Teaching school nursing during COVID19 has created challenges that forced me to pivot my course and take a 5-day intensive retreat-style experience and make it remote learning. It is a bit like being a virtual school nurse, hard, but doable.
My class opened this week in the midst of the most consequential time that I can remember in my almost 60 years of life. Tonight we are meeting in person, remotely, but live, and as I sit here preparing our discussion, my heart is heavy with the news of this last week. Setting COVID19 aside, as if the devastation of the loss of life, loss of jobs, loss of normalcy is not enough to deal with, we are sitting in the midst of a long-overdue national, actually international, protest against racism and inequities that have marred this country for 400 years.
On a positive note, our new cohort is the most diverse group I have had the honor of teaching in my 8 years at Rutgers. This is the future of school nursing, a workforce that resembles our school communities. I am encouraged by the multi-cultural composition of the 2020 cohort. I want them to know that I condemn racism and stand in solidarity with the protesters both on the street, on social media, and perhaps sitting in their homes due to COVID19.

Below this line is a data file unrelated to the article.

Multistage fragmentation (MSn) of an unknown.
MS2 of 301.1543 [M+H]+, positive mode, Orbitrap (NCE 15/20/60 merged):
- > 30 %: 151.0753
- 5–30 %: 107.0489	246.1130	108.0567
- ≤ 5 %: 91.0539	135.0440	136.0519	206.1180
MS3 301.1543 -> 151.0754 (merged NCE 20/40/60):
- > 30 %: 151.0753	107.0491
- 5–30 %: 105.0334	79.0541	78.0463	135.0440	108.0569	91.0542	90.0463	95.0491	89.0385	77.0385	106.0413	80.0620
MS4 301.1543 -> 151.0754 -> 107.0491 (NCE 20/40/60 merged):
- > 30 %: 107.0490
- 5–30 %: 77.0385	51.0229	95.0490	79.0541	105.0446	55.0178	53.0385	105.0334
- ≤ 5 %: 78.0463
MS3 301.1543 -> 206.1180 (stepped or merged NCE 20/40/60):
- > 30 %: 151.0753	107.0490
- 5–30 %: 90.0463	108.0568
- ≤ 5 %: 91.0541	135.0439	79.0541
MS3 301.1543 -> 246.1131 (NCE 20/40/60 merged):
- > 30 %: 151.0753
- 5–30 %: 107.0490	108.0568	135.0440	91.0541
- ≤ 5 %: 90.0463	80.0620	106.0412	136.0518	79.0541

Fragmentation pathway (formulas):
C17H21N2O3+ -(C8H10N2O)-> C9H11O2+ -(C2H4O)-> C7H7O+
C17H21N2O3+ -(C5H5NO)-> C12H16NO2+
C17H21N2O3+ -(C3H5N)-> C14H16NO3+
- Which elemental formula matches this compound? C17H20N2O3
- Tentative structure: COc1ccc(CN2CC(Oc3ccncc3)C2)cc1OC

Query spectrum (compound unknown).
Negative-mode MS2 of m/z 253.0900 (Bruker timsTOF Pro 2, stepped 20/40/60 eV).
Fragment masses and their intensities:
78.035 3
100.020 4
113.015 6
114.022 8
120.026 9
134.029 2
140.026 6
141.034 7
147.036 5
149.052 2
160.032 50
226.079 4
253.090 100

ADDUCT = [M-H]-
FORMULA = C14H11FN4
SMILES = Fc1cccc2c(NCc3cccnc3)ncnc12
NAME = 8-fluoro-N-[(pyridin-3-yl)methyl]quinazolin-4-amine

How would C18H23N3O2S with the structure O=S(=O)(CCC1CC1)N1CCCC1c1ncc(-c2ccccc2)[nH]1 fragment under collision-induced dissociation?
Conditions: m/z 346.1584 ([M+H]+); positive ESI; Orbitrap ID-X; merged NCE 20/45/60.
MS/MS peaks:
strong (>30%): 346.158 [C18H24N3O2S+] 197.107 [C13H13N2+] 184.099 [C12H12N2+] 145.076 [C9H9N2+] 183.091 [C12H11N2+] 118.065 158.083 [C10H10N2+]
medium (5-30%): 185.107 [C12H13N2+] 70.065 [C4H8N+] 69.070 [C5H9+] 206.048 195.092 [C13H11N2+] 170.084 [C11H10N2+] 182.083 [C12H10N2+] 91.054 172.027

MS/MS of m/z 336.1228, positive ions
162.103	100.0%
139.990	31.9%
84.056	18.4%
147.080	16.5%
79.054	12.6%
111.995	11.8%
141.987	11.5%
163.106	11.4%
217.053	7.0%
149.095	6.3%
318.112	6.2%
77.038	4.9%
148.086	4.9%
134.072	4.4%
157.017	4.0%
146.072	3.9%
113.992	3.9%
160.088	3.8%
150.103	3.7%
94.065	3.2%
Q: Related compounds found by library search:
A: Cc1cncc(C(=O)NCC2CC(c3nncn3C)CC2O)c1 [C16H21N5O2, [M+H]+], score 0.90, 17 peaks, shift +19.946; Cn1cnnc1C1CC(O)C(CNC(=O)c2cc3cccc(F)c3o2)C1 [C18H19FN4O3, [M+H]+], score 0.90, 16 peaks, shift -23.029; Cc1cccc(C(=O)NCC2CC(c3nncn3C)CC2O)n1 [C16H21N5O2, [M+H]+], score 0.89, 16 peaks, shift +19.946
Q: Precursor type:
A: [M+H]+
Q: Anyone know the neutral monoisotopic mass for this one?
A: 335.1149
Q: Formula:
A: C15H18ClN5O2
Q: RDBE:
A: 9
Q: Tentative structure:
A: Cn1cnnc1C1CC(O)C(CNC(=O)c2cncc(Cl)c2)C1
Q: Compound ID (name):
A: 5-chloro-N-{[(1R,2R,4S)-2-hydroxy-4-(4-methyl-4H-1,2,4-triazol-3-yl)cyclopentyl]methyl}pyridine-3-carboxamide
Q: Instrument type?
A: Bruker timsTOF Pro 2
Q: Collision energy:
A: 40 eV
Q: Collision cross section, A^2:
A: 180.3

Nursing as a profession has been historically white, privileged, and many would argue intolerant. We have been known to eat our young, to thrive in a hierarchical structure that creates barriers for people of color, marginalized communities, and those who dare speak out against the status quo. Ironically, we are still the most trusted profession and noted as being the most ethical year after year. But are we truly ethical if we do not speak out on behalf of those who are impacted by racist policies?
Nursing, we can do better, because we must. If we are to flourish, we have to create spaces that are inclusive, welcoming, and denounce racism in all forms. Micro and macro aggressions cannot be tolerated. This is more than a moment, it is a reckoning for the meaning of our profession. How dare we care selectively.
So, to my new cohort of 2020, welcome, thank you for taking this ride of school nursing certification with me. My promise to you is that I will do my best to check my biases, to do the work that I need to do without burdening anyone else. As Glennon Doyle says, “we can do hard work.”
In the spirit of education, I am including a link to the Anti-Racist Resource Guide by Victoria Alexander, MEd, an anti-racist researcher who curated this collection to be shared.